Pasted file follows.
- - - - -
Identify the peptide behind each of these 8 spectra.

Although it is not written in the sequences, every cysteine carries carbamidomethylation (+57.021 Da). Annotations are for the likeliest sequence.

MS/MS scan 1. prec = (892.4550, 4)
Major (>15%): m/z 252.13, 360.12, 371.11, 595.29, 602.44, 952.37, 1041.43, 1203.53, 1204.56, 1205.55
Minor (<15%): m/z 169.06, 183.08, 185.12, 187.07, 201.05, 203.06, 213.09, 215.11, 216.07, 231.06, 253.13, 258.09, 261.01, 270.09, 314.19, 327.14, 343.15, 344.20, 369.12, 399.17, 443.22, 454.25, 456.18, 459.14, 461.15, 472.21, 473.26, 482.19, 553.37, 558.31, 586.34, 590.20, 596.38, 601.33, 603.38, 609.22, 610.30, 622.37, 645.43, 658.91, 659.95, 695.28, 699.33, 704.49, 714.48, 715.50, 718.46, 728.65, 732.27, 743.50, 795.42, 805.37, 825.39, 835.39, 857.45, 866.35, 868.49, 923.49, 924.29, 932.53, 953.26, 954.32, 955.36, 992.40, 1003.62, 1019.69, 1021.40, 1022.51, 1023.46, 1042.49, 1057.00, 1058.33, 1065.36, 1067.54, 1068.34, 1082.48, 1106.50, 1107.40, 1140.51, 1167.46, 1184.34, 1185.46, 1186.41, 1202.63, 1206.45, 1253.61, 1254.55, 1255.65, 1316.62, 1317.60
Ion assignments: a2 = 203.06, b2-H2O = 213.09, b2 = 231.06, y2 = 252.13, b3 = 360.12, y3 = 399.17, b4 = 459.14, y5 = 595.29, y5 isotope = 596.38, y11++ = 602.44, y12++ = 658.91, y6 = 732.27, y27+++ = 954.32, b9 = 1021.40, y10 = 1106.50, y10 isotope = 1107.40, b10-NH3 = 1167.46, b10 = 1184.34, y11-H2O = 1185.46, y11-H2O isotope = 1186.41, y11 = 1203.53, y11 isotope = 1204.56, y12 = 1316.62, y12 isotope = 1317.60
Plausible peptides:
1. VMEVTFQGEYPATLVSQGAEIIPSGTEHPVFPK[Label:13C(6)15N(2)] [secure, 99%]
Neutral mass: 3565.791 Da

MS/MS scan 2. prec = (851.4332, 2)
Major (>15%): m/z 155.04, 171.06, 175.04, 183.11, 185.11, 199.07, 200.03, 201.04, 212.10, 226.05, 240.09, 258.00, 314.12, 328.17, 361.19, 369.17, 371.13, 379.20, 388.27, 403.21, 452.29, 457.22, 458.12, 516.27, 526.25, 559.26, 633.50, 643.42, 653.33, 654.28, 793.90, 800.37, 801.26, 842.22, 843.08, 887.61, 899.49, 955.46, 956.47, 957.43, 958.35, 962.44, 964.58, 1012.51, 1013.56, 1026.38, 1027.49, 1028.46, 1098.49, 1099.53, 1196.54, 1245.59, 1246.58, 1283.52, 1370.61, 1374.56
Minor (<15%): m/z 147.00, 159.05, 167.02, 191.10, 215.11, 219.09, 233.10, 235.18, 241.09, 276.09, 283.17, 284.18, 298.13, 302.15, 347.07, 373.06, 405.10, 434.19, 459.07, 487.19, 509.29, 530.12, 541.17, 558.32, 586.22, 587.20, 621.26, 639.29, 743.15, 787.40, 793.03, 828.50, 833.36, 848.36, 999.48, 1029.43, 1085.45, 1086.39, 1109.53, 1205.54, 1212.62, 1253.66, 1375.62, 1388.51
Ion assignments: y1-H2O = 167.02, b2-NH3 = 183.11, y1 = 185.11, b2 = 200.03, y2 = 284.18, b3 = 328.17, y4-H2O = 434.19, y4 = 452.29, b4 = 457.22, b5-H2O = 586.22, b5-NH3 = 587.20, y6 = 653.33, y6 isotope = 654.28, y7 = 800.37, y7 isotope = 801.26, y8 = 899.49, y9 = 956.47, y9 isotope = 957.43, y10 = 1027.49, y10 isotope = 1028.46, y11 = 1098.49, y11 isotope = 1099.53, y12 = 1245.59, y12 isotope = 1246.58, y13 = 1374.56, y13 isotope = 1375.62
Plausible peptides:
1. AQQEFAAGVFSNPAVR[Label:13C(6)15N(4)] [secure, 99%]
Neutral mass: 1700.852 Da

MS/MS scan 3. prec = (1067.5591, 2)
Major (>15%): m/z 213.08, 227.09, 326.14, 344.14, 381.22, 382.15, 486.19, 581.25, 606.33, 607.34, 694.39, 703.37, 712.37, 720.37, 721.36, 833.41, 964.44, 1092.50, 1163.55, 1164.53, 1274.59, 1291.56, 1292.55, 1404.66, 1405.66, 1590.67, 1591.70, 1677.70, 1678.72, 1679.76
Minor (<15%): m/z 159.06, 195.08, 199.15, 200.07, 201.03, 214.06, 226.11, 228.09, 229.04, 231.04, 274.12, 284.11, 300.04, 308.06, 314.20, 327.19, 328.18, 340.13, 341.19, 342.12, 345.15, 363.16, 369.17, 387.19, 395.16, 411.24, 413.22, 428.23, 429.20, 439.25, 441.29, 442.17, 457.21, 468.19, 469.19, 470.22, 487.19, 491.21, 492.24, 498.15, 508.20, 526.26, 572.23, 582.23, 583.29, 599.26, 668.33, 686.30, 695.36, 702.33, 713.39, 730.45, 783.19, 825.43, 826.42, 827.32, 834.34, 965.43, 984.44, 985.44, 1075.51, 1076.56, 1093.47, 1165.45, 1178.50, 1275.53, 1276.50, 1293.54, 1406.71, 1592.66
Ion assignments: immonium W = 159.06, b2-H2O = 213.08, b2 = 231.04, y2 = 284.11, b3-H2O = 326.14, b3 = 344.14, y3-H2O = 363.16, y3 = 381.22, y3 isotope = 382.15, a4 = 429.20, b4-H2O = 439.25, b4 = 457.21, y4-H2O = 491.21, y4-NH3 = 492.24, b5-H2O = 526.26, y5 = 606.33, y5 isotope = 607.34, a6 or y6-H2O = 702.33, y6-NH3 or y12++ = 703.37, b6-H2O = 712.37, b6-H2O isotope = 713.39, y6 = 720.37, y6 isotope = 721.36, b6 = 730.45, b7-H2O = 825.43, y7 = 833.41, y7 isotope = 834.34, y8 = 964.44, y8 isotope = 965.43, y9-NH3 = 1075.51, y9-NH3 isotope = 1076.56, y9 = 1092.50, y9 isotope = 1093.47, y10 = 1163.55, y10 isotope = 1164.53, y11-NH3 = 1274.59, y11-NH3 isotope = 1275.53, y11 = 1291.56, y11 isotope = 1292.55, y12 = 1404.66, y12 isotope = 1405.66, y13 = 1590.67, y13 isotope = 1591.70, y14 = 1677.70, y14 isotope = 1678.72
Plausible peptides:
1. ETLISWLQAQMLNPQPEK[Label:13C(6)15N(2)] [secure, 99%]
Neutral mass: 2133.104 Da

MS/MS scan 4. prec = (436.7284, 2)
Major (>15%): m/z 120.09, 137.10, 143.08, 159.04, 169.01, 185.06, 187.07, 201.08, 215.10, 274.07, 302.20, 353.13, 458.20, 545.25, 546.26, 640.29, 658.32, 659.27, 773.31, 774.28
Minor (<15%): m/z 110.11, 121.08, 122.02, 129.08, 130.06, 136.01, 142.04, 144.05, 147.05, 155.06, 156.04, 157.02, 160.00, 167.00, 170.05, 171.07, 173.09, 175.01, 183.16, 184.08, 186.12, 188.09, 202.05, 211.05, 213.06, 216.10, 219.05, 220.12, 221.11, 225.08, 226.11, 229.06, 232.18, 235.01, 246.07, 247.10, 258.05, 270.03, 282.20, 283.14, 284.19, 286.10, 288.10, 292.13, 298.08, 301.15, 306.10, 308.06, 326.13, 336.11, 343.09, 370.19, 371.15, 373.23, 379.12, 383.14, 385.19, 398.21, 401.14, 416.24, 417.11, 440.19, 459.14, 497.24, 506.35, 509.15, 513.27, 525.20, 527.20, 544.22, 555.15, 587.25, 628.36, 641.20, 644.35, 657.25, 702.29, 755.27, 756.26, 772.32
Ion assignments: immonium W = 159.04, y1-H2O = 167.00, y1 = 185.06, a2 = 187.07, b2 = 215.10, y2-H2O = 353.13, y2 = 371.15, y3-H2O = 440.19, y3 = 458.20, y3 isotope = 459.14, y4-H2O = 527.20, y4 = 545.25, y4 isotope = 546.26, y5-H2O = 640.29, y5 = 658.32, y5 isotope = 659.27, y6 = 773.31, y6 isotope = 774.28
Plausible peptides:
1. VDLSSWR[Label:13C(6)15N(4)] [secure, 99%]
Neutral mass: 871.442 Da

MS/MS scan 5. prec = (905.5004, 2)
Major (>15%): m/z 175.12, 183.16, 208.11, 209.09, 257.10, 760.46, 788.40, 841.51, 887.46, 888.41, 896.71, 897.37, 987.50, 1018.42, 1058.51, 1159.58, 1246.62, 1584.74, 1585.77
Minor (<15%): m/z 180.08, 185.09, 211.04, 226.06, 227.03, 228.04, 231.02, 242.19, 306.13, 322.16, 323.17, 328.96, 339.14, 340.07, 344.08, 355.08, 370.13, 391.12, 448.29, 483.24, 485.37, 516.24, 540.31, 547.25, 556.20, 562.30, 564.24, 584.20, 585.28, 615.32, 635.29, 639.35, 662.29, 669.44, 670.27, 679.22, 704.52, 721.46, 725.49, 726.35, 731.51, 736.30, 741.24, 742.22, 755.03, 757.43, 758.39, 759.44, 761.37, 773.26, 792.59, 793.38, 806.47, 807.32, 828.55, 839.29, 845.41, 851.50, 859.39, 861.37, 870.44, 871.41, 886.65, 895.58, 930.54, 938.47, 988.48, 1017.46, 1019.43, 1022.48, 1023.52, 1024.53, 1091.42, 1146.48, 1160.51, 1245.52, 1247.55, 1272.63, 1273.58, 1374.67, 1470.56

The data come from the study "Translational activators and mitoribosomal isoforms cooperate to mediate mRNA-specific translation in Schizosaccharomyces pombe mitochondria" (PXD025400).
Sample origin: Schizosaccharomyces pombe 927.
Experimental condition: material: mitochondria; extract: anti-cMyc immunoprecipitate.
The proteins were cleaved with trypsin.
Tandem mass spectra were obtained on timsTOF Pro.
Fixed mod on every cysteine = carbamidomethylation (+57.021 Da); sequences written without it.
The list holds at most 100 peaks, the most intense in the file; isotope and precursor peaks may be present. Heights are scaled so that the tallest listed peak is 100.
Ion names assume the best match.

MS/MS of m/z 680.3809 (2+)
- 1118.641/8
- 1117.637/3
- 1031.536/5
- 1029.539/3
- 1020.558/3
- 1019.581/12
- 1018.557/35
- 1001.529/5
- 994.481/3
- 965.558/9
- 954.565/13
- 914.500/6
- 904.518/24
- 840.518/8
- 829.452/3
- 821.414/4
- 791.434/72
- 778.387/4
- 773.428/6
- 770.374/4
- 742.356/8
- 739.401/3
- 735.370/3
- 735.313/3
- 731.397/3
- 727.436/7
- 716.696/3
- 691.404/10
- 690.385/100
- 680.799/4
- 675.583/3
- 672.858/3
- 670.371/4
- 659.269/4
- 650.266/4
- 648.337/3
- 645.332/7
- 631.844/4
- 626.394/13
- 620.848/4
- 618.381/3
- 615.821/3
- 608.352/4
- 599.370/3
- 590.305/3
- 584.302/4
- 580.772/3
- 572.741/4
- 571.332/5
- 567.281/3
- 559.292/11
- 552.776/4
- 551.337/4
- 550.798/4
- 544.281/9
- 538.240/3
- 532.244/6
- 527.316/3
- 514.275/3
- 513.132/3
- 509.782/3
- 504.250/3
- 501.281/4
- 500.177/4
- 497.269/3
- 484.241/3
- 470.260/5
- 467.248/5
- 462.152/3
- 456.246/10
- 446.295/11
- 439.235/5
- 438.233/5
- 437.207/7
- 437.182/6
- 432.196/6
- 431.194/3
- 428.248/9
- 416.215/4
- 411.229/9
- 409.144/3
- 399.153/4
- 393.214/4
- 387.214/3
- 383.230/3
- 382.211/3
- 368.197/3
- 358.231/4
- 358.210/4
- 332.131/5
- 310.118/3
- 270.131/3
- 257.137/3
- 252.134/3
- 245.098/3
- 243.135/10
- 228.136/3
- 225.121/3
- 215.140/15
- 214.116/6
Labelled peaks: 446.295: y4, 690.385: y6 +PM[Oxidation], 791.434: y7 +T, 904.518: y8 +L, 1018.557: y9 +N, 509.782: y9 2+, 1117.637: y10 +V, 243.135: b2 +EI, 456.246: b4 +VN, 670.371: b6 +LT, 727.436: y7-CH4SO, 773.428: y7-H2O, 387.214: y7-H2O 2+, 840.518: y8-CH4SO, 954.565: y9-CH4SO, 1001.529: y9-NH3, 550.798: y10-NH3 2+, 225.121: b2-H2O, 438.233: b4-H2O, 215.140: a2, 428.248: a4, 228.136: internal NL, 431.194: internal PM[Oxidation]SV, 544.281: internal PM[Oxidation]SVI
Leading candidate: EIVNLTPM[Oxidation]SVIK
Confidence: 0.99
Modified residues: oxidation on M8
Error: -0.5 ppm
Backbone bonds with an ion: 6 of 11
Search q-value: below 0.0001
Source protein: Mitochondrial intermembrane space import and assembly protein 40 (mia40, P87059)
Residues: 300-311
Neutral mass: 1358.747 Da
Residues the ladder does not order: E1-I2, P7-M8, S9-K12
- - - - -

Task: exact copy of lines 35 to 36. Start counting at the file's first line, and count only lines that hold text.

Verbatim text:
Sample origin: Schizosaccharomyces pombe 927.
Experimental condition: material: mitochondria; extract: anti-cMyc immunoprecipitate.